Dealing appropriately with water issues is arguably one of the most important concerns facing today’s horticultural sector. There are numerous regulations at municipal, provincial and federal levels that govern access to water as well as the implications associated with run-off water.
Growers have responded by constructing elaborate pond and water recycling systems but are now challenged to maintain the quality of water in their pond systems to keep their modern irrigation systems operable.
In this webinar Dr. Jeanine West will share water quality management strategies based on her expertise and preliminary research findings. Time will be allocated for Q&A. Keep reading for registration information.
After reading the previous posts in this series, you’re now aware of WHICH pathogens can be spread through your irrigation water, WHERE they can accumulate, and WHY that’s important. We’re now moving on to posts covering WHAT you can do about it!
This post will walk you through how to sample water sources on your farm, and which tests you can run to determine if your water is helping – or hurting – your crop.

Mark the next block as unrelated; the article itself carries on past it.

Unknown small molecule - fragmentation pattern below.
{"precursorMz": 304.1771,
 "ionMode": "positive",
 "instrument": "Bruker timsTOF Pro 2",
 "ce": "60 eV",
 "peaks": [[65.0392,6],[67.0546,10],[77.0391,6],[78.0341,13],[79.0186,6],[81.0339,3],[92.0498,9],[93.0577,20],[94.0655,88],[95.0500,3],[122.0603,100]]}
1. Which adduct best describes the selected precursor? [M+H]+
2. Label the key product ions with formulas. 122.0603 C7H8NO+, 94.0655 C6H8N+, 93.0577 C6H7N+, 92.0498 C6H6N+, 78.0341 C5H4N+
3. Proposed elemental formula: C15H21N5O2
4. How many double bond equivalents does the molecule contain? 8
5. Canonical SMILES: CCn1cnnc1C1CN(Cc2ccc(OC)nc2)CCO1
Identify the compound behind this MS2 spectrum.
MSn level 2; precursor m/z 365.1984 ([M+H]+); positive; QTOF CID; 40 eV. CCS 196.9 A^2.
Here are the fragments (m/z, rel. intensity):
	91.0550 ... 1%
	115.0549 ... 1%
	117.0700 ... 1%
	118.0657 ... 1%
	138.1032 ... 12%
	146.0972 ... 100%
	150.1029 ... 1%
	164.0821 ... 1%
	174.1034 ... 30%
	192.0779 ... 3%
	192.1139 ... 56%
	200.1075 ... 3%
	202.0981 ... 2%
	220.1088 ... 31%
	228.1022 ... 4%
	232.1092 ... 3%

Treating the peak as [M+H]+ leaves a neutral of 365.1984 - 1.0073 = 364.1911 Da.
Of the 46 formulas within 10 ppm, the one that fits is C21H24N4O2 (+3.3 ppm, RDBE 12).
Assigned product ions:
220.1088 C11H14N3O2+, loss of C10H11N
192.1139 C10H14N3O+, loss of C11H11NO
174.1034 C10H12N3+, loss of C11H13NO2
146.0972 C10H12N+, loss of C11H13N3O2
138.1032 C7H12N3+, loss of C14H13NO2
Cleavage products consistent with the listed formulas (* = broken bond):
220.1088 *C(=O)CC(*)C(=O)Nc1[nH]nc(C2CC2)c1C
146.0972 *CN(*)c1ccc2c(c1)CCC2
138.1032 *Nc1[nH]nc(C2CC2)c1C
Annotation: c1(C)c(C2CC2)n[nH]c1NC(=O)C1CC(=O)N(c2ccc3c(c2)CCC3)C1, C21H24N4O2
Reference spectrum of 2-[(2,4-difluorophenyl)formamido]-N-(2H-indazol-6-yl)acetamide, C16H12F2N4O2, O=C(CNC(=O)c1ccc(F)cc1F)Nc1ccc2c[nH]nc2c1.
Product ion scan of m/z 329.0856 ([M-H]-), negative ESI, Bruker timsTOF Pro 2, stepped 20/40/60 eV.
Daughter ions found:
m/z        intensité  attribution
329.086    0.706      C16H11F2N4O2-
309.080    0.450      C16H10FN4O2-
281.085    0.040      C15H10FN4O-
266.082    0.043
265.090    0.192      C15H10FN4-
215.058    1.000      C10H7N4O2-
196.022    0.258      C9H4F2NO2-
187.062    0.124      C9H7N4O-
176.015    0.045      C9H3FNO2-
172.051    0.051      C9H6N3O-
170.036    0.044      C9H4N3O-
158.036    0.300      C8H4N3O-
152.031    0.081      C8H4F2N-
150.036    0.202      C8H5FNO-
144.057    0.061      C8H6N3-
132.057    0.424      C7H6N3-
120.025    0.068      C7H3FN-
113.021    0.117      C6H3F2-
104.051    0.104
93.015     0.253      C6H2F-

This is the second blog post in a series about water sanitation. The goal of this series is to get you reflecting on your own irrigation system before you are faced with a problem. Posts over the next few weeks will focus on identifying problems, interpreting lab tests, on-farm disease monitoring, and water treatment options. These will be good refresher resources, so make sure to bookmark them.
When it comes to talking about disease-related issues in greenhouse crops, one point of confusion is often oven WHICH pathogens CAN be transmitted by water. Some are obvious – we all know Pythium is water-borne. But what about other culprits, like Fusarium or Erwinia? Should you worry about these in your recirculating water?
Read more to find out when to suspect your irrigation water versus other factors when it comes to disease.